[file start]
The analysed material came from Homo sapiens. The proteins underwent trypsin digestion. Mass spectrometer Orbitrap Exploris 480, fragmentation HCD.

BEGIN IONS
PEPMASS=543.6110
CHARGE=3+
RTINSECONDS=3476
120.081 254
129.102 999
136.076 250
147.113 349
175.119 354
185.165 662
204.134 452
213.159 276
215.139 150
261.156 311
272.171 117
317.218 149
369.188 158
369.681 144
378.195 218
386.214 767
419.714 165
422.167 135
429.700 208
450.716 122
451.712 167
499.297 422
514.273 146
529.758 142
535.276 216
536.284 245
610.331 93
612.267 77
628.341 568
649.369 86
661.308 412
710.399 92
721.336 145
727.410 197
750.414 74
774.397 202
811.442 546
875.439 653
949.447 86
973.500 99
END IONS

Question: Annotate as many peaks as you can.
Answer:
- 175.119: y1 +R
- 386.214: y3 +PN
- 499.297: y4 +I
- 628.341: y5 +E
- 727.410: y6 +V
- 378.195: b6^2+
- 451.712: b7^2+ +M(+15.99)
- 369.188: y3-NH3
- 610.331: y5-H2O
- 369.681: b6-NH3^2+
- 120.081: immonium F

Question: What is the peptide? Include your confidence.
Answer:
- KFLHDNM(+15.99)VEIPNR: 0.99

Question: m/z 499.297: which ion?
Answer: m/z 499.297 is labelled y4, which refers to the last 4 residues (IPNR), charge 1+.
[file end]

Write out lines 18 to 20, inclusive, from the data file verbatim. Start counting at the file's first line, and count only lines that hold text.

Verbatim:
369.188 158
369.681 144
378.195 218